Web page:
Tutorial – Differential Footprints on single-cell ATAC-seq

Analysis of single-cell chromatin accessibility data allows us to detect novel cell clusters, while how to interpret these clusters remains a challenge. In this tutorial, we will show how to use HINT-ATAC to compare transcription factor binding activity based on differential footprinting analysis. We will use a public scATAC-seq dataset from human hematopoietic cell.

Biological backgroud

Human hematopoietic stem cells give rise to all blood cells through a continuous differentiation which involves remarkable changes of gene regulation. The transcription factors (TFs) play an important role during this process. Below is a schematic showing the classical definition of human hematopoietic differentiation (Source: Buenrostro, Jason D., et al (2018) ).

Identifty cell-type-specfic TFs with footprinting analysis

ATAC-seq (Assay for Transposase-Accessible Chromatin using sequencing) is a simple and sensitive protocol for profiling genome-wide chromatin accessibility based on Tn5 transposition. In this process, the DNA sequences directly bound by TFs are protected from transposition thus leaving a footprint. We will utilize this information to identify TF binding sites and compare TF activity across distinct biological conditions. Prior to this, please ensure that you have installed RGT and setup the data successfully. See here for instructions.

  1. Download the data here and extract the pre-processed data with the following commands:

tar xvfz HematopoieticCells.tar.gz
cd HematopoieticCells

Inside the directory, you will find a sub-folder called BAM which includes BAM filles for all the cell types that we would like to analyze.

  1. To predict TF binding sites, we need a peak file for each of the BAM files. Here we will do the peak calling using MACS2:

## create a folder for peaks
mkdir Peaks

## loop through all BAM files and call the peaks
for celltype in CLP CMP GMP HSC LMPP MEP MPP pDC;
macs2 callpeak -t ./BAM/${celltype}.bam -n ${celltype} --outdir ./Peaks -g hs --nomodel -f BAMPE -q 0.01 --keep-dup all
sed -i '/random\|chrUn\|chrM/d'./Peaks/${celltype}_peaks.narrowPeakdone
  1. Execute the following commands to call footprints for all the cell types:

mkdir Footprints

for celltype in CLP CMP GMP HSC LMPP MEP MPP pDC;
rgt-hint footprinting --atac-seq --paired-end --organism=hg19 \
--output-location=./Footprints \
--output-prefix=${celltype} \
./BAM/${celltype}.bam ./Peaks/${celltype}_peaks.narrowPeak

HINT only considers peak regions for footprinting to speed up the analysis. For each cell type, this will generate a BED file containing the genomic locations of the footprints under the Footprints folder. It also produces a file with ending “.info”, which has statistics from the libraries, i.e. the total number of reads and so on.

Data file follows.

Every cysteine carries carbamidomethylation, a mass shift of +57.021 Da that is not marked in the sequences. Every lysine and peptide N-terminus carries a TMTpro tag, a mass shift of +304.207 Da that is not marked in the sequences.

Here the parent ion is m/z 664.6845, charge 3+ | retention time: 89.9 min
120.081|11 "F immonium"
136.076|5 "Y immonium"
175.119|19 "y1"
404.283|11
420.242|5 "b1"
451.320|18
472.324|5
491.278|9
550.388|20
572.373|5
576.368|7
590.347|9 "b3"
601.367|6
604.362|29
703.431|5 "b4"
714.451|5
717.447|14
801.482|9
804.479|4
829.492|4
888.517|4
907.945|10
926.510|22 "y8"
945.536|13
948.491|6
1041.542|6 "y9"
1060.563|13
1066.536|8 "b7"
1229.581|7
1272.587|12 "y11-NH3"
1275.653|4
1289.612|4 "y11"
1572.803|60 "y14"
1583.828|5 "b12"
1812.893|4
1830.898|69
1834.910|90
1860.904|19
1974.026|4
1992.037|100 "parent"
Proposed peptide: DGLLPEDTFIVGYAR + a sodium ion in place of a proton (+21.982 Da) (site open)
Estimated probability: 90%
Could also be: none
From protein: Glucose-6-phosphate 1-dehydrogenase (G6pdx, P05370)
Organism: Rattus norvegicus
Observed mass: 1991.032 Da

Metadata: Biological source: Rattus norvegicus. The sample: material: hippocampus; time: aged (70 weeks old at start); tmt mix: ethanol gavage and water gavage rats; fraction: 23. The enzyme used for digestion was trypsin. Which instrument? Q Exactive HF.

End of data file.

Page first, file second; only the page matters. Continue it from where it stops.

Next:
When –paired-end is specified, HINT-ATAC filter signals by only considering cleavage events from paired-ends with a particular size range. This option is recommended given a significant improvement in footprint prediction (see our paper). You also need to specify the genome/organism with the flag –organism. See this for supported genomes or perform the command bellow for a complete description of HINT parameters:

rgt-hint footprinting --help

NOTE: this is the most time-consuming step, and to speed it up, you can run the above command for each cell type at the same time.

  1. One of the main applications of footprinting is to find TFs associated with a particular cellular condition. We can do this by first finding motifs overlapping with predicted footprints. RGT suite also offers a tool for finding motif predicted binding sites (MPBS) with JASPAR, UNIPROBE or HOCOMOCO motifs. Execute the following commands to do motif matching for footprints using motifs from JASPAR as default:

mkdir MotifMatching

for celltype in CLP CMP GMP HSC LMPP MEP MPP pDC;
rgt-motifanalysis matching \
--organism=hg19 \
--output-location=./MotifMatching \
--input-files ./Footprints/${celltype}.bed

The above commands will generate a BED file for each input file, containing the matched motif instances for each footprint region. The 4th column contains the motif name and the 5th column the bit-score of the motif match. Check here for more details about motif matching.

  1. Finally, we use HINT to generate average ATAC-seq profiles around binding sites of particular TF. This analysis allows us to inspect the chromatin accessibility for each particular TF. Moreover, by comparing the cleavage profiles from different ATAC-seq libraries, we can get insights on changes in binding in two cells. For this, execute the following commands:

mkdir -p DiffFootprinting

rgt-hint differential --organism=hg19 --bc --nc 64 \
./MotifMatching/pDC_mpbs.bed \
./BAM/pDC.bam \
--output-location=./DiffFootprinting --output-prefix=All

The above command will read the motif matching files generated by last step and BAM files which contain the ATAC-seq to estimate a cell-type-specific binding activity score for each TF. We can use this to identify important TFs as shown below. Note that here we specify –bc to use the bias-corrected signal (currently only ATAC-seq is supported). The command –nc allows parallel execution of the job.

After the command is done, a new folder DiffFootprinting will be created. Under this directory, there is a sub-folder called Lineplots which includes all the line plots for visualization of the TF footprint profiles. For example, we can check the activity of GATA1 which is know to be relevant for megakaryocyte-erythroid progenitro (MEP) cells differentiation:

  1. To summarize all TF activity between distinct conditions, we can generate a heatmap using the data from All_statistics.txt. This file contains a tag count and protection score for each conditon and cell type.

Based this result, we can identify more cell-type-specific TFs. The code for generating the heatmap is found here.